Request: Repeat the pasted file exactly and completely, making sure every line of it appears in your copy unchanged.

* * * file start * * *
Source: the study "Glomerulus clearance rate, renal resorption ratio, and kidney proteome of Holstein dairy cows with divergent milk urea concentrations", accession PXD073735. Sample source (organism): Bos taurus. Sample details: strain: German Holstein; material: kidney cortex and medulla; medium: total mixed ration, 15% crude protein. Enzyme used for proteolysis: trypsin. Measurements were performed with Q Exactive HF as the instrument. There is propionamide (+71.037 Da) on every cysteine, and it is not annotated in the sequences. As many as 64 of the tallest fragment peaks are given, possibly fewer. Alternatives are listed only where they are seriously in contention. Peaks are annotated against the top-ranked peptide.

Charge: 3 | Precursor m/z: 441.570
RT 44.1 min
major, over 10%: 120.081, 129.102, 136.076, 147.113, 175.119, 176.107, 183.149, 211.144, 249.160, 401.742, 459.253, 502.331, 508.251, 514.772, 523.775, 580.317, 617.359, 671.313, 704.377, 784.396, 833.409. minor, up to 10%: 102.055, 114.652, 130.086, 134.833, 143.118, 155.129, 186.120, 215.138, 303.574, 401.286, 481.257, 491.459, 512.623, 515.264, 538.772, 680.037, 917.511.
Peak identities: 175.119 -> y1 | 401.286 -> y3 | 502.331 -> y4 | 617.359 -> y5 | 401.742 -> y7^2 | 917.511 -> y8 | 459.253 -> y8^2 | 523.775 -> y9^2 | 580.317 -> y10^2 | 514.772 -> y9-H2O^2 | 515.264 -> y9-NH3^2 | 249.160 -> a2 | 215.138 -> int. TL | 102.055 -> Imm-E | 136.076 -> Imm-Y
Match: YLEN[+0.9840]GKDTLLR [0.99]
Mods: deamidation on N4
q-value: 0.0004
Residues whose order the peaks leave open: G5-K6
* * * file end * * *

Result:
Source: the study "Glomerulus clearance rate, renal resorption ratio, and kidney proteome of Holstein dairy cows with divergent milk urea concentrations", accession PXD073735. Sample source (organism): Bos taurus. Sample details: strain: German Holstein; material: kidney cortex and medulla; medium: total mixed ration, 15% crude protein. Enzyme used for proteolysis: trypsin. Measurements were performed with Q Exactive HF as the instrument. There is propionamide (+71.037 Da) on every cysteine, and it is not annotated in the sequences. As many as 64 of the tallest fragment peaks are given, possibly fewer. Alternatives are listed only where they are seriously in contention. Peaks are annotated against the top-ranked peptide.

Charge: 3 | Precursor m/z: 441.570
RT 44.1 min
major, over 10%: 120.081, 129.102, 136.076, 147.113, 175.119, 176.107, 183.149, 211.144, 249.160, 401.742, 459.253, 502.331, 508.251, 514.772, 523.775, 580.317, 617.359, 671.313, 704.377, 784.396, 833.409. minor, up to 10%: 102.055, 114.652, 130.086, 134.833, 143.118, 155.129, 186.120, 215.138, 303.574, 401.286, 481.257, 491.459, 512.623, 515.264, 538.772, 680.037, 917.511.
Peak identities: 175.119 -> y1 | 401.286 -> y3 | 502.331 -> y4 | 617.359 -> y5 | 401.742 -> y7^2 | 917.511 -> y8 | 459.253 -> y8^2 | 523.775 -> y9^2 | 580.317 -> y10^2 | 514.772 -> y9-H2O^2 | 515.264 -> y9-NH3^2 | 249.160 -> a2 | 215.138 -> int. TL | 102.055 -> Imm-E | 136.076 -> Imm-Y
Match: YLEN[+0.9840]GKDTLLR [0.99]
Mods: deamidation on N4
q-value: 0.0004
Residues whose order the peaks leave open: G5-K6